Balance of Payments: It is a much wider term than balance of trade. It is summary record of all economic transactions that take place between one country and the rest of the world during an year. It takes into account the exchange of both visible and invisible items and capital transfers.

Symbolically,
BOP = Rf – Pf
where, Rf = Receipts from foreigners for visible and invisible items,
Pf = Payment to foreigners for visible and invisible items.

Question 7.
Mention the features of Perfect Competition.
Characteristics or Features of Perfect Competition:
1. Large Number of Buyers and Sellers: Perfect competition market has a large number of buyers and sellers and hence, any buyer or seller cannot influence the market price. In other words, individual buyers or sellers cannot influence the demand and supply conditions of the market.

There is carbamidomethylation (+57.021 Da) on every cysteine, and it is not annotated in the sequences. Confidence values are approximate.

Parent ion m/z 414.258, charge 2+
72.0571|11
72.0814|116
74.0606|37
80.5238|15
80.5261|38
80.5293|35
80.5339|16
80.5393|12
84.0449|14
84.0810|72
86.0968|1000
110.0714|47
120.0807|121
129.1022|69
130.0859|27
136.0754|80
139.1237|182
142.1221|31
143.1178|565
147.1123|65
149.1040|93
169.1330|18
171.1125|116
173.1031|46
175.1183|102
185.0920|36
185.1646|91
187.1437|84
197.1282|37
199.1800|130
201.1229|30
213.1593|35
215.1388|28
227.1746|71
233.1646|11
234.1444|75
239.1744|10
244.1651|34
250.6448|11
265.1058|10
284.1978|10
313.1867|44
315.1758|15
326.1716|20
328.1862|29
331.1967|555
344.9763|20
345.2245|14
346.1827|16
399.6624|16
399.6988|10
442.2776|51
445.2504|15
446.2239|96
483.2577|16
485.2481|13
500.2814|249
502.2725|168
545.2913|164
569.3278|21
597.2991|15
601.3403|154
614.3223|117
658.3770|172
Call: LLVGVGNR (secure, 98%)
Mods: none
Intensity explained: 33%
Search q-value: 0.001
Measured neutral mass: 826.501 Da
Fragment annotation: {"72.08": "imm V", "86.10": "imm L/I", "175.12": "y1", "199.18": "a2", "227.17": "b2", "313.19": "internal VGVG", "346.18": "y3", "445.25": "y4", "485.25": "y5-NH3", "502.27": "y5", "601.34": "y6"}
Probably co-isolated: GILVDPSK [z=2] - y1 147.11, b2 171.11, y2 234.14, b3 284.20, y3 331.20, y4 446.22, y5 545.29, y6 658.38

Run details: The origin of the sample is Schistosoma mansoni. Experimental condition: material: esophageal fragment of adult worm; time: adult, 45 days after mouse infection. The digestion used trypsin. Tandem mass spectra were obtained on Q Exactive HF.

2. Homogeneous Product: The units sold in the market by all sellers are homogeneous (or identical) in nature.

3. Free Entry and Exit of Firms: In perfect competition, any new firm may join the industry or any old firm many quit the industry. Hence, there is no restriction on free entry or exit of firms into/from the industry.

4. Perfect Knowledge of the Market: In perfect competition, every buyer has the perfect knowledge of market conditions. None of the buyers will buy the commodity at higher price than the prevailing price in the market. I fence, only one price prevails in the market.

5. Perfect Mobility of Factors: In perfect competition, the factors of production are perfectly mobile. Factors can easily be mobile from one industry to other industry (or from one firm to other firm) without any difficulty.

6. No Transportation Cost: Transportation cost remains zero in perfect competition due to which one price prevails in the market.

Question 8.
What are the characteristics of a perfectly competitive market.